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Unintentionally revealing account by an Establishment insider
on 20 November 2014
This book combines three objectives.
1. An account of Gardner's earlier life, how he obtained the very interesting and influential job of a BBC Middle East correspondent.
2. His recovery from an assassination attempt by Al Qaida, which left him paraplegic.
3. His thoughts about the Middle East, especially the "War on Terror", this being his special subject.
His book meets some of these objectives better than others.
The account of his injury and rehabilitation is an interesting first-hand account of how it was for him. However each person has his/her own way of recovering from traumatic injury and adjusting to disability, so I'd advise anyone who's suffered such injuries themselves to not rely on this one source. For example he didn't use self-catheterisation for a long time- it's not clear why not, and what help he got or didn't get in learning this process. Various other aspects of paraplegia are also not gone into- understandably, as they're very personal, but this lack of info would make the book less useful to a patient or relative.
His thoughts on the Middle East were by far the least interesting element. He is very much a "mainstream" Establishment man on these topics. However the main problems is his extreme reluctance to criticise the Saudi Arabian regime and Saudi people. He mentions that following his near-fatal shooting in Saudi Arabia, in front of many people, no one lifted a finger to help him, although some did film the event for Youtube! He loses no opportunity to praise some Saudi prince for the help he afforded him, as if there was no self-interest in the Saudi's actions. One gets no hint from his account that Saudi Arabia is actually the most repressive despotic regime in the entire world, and is the source for the funding and inspiration of worldwide Islamic terrorism. Presumably as a BBC correspondent he feels obliged to keep in with the Saudi regime in order to secure ongoing access to the country and to the elite. However, talking only with elites is probably the reason why the BBC (and Western governments) totally failed to foresee the "Arab Spring", the fall of Communism in Europe, and- well, just about anything else. All this is forgivable, but I can't excuse Gardner's dismissive treatment of the case of Sandy Mitchell, the British health worker who was tortured and imprisoned in Saudi for 2 years after being fitted up for bombings which (as the Saudis knew) were actually the work of al Qaida. You need to read "Saudi Babylon" to get the full account of that case, and of the Blair government's despicable treatment of Mitchell.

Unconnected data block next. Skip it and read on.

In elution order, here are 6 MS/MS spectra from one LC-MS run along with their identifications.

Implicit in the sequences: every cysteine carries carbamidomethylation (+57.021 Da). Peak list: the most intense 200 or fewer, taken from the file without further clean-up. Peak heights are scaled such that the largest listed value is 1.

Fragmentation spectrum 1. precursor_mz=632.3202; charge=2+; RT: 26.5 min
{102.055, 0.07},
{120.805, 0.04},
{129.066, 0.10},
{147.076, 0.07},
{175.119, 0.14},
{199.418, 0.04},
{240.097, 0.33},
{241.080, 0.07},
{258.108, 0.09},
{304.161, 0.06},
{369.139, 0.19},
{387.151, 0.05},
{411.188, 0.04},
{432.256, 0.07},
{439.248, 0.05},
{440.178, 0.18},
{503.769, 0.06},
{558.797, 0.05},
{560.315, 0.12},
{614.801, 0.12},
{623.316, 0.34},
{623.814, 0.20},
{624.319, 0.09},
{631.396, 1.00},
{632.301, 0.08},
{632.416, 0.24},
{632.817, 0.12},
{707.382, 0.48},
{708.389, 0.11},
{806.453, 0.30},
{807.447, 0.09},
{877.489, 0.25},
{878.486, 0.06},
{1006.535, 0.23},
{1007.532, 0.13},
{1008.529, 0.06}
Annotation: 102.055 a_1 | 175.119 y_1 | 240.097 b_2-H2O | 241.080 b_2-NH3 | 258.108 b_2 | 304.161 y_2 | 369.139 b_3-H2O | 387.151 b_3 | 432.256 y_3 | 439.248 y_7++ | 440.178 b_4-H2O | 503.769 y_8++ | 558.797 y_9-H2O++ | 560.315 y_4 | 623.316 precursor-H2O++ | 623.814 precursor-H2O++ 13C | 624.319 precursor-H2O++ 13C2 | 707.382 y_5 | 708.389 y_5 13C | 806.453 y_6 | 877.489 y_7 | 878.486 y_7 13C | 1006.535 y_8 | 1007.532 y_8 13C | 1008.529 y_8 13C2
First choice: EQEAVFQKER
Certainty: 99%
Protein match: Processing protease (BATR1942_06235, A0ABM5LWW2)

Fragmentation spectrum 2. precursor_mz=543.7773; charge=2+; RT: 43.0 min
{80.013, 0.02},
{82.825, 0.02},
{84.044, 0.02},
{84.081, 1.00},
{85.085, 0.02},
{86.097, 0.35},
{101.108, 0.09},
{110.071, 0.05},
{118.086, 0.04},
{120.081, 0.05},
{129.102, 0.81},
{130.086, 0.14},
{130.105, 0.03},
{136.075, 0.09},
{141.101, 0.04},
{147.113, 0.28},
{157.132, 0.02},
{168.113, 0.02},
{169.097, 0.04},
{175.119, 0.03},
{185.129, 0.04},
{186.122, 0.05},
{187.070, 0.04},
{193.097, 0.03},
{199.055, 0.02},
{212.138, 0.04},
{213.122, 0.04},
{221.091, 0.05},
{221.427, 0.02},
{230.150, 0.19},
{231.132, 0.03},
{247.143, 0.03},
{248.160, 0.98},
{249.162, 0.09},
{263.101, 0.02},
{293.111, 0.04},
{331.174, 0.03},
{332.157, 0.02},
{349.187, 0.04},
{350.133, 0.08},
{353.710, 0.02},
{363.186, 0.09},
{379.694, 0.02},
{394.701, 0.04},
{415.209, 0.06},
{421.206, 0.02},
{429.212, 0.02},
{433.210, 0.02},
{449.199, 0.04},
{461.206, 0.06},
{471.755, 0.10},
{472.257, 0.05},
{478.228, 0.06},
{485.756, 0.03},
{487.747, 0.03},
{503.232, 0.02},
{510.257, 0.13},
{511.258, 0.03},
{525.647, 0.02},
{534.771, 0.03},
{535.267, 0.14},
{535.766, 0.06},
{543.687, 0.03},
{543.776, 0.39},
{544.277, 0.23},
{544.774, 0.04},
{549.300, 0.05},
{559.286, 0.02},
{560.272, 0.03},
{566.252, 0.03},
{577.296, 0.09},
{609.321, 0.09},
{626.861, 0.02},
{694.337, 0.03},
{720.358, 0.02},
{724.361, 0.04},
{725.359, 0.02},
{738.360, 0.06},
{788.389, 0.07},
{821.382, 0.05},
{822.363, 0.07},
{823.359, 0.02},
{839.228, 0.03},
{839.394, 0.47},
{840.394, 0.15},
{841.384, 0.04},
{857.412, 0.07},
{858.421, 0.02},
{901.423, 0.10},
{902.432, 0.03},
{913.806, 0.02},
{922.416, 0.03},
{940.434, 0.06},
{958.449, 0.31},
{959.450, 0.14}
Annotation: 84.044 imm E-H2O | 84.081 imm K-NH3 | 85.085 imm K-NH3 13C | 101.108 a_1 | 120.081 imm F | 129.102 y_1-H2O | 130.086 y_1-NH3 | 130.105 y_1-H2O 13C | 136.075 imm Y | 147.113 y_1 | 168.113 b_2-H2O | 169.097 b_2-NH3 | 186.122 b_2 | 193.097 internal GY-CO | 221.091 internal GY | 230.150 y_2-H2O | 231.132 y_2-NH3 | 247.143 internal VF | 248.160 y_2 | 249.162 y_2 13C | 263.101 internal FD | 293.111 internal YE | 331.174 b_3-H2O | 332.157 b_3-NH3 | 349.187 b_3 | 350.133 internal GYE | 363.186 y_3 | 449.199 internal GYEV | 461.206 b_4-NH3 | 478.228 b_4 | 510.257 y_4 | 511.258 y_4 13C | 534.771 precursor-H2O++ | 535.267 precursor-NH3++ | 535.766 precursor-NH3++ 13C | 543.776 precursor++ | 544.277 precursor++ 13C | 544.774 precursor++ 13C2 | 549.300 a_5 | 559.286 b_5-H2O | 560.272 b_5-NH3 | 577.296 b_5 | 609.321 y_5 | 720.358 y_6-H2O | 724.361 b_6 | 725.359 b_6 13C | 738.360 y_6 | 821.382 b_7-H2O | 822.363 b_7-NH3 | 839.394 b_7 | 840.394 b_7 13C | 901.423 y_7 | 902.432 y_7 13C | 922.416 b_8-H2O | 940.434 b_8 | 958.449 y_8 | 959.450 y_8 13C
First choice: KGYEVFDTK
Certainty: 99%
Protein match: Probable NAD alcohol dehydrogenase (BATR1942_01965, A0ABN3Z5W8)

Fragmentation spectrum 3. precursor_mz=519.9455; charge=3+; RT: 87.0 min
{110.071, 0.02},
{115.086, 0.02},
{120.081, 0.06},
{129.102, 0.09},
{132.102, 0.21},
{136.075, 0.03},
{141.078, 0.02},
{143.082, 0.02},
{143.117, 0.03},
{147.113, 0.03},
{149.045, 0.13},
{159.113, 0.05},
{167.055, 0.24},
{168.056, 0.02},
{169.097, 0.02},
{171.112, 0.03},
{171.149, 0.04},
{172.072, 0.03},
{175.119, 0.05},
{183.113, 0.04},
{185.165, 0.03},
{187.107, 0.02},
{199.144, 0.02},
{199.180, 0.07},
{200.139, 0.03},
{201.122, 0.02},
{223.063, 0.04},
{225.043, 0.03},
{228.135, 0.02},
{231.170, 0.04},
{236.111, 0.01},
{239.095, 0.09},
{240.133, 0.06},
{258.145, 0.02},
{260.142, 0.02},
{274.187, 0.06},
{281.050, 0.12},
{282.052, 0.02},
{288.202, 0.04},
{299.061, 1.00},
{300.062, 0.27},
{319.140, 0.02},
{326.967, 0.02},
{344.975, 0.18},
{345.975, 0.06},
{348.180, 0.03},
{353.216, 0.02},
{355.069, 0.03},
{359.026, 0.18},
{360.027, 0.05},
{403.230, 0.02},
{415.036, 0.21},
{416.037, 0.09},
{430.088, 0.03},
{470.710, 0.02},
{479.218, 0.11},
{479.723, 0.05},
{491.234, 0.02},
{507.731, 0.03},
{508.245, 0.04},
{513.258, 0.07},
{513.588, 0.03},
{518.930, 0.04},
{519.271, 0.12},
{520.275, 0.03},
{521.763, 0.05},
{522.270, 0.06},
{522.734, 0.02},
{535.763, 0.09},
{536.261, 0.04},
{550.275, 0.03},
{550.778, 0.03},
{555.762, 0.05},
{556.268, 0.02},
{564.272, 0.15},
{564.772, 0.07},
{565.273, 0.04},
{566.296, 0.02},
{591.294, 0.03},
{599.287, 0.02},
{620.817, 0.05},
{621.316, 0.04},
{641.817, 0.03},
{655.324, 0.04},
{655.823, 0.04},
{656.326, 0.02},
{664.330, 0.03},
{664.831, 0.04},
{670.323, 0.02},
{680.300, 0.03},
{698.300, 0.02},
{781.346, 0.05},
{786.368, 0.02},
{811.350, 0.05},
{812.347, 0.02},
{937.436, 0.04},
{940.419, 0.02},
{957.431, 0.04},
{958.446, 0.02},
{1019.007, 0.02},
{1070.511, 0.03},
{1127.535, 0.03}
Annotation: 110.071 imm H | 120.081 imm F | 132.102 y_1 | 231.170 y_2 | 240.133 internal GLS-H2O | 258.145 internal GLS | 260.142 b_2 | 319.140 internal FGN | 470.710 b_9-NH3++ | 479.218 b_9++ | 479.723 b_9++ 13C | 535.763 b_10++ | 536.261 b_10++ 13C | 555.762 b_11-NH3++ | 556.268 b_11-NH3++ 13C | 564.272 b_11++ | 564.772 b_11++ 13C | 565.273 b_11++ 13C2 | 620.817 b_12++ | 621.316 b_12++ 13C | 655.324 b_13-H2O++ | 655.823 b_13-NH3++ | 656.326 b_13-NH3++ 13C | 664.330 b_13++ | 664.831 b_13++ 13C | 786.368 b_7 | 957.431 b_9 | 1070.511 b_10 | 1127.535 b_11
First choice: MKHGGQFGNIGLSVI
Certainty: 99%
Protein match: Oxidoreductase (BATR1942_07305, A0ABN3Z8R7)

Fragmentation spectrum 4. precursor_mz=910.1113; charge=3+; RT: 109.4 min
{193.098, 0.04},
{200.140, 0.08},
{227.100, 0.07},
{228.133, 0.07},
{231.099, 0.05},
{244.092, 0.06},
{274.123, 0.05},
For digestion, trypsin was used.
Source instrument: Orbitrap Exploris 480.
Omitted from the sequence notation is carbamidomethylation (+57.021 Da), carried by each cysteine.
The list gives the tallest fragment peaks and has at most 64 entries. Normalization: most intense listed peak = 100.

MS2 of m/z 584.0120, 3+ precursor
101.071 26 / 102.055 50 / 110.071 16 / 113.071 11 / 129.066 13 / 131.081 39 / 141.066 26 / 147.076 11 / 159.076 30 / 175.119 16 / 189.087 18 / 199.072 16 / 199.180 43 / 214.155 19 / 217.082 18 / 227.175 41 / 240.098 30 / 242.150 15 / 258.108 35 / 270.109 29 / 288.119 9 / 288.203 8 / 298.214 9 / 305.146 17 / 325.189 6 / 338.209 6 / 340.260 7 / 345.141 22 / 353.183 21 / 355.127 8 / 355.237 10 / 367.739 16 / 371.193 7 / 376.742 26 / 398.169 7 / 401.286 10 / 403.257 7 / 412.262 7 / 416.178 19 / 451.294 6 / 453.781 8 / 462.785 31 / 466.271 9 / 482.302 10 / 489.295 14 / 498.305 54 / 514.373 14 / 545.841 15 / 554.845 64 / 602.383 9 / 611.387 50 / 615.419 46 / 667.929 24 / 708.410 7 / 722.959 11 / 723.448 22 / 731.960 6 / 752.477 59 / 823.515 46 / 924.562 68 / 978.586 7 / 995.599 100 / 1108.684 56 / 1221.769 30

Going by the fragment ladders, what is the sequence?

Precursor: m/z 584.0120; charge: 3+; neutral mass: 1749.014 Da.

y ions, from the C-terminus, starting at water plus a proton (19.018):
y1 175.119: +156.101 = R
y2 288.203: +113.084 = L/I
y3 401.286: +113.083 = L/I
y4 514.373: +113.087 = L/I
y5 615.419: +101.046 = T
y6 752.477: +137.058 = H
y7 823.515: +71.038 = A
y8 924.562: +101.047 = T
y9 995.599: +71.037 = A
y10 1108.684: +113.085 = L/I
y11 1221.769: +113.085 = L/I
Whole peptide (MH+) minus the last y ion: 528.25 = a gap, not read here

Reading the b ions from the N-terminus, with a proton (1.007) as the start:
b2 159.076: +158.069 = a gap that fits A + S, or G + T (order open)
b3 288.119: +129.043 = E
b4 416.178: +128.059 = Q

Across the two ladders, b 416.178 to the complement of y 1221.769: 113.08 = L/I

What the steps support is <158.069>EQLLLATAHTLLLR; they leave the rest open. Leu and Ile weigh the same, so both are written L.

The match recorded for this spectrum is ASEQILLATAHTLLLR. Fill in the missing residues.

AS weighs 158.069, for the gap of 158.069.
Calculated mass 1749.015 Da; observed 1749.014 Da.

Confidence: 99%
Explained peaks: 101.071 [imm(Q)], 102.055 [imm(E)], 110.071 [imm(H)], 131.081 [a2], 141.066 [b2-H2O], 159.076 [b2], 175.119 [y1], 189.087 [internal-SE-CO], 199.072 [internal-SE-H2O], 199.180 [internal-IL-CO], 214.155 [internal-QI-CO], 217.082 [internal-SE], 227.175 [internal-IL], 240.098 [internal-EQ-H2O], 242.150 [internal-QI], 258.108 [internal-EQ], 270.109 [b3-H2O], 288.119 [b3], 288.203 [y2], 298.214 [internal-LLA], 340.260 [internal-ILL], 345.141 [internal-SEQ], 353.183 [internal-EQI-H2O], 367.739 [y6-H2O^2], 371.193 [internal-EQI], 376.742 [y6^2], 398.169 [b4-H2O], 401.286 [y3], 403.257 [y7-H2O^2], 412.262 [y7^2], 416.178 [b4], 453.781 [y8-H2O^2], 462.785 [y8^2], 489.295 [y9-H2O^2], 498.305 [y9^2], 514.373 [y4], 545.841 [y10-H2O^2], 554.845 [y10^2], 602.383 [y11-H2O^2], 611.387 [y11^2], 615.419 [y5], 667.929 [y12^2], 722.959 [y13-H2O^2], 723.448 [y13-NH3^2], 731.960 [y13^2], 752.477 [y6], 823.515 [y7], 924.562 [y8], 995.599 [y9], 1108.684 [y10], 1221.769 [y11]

The best element of the book is Gardner's account of his earlier life- for what he leaves out as much as for what he tells us. Its insider's account of a seemingly effortless progression to a well-paid, interesting and influential job is doubtless pretty typical. Gardner's parents were both diplomats- his mum had previously been "headhunted" by the mother of Wilfred Thesiger as a possible wife for her son. Gardner's indifferent performance at Marlborough public school did not prevent him getting a place at Exeter Uni's very small but prestigious course in Arabic and Islamic studies. His understanding of Islamic history accords with the typical views of an educated mainstream Muslim, i.e. that the Arabians did a big favour to all those Pagans and Christians and Zoroastrians and Hindus by conquering them. His Arabic studies equipped him to understand the classical Arabic poetry of 1000 years ago, rather than the modern Arabic spoken by hundreds of millions of people- pretty typical of British academia!
His only interview before graduation was with MI6- bear in mind that in those days you didn't APPLY to MI6- they called you, having previously assured themselves that you had a "sound" background. He says he turned them down because he wanted public recognition, not anonymity.
He then got a job with a small company selling perfume to the Middle Eastern market, where he remained for two years! For some reason he omits to tell us that he was also in the Territorial Army throughout this period. Then in 1986 "a friend of a friend gave my CV to Sir_______ the former ambassador to Saudi Arabia and now a director of Gulf International Bank" (jointly owned by the Saudi regime and various UK banks). As you do... Sure enough, Gardner gets a job with this bank. He knows nothing whatsoever about banking- but that's not a problem- they send him on a four month course to learn it! In 1990 he becomes a director in another bank, and the same year he is promoted to Captain in the Territorials, though again this isn't in the book. Then in 1995 he joined the BBC.
All this did make me wonder why I hadn't distributed my own CV to all my friends, and told them to copy it to their friends, ready to produce whenever they ran into an ex-ambassador or bank director! Trouble is- my friends don't meet that sort of people, and neither do their friends. Just one line in the book- but tells you so much about how the UK actually works. I'm sure Frank Gardner is, on a personal level, a thoroughly honourable man, who tells the truth as he sees it. But it's the lens and filters through which he views his "truth" that are all-important. This book says a lot about those filters and lenses, if you read between the lines.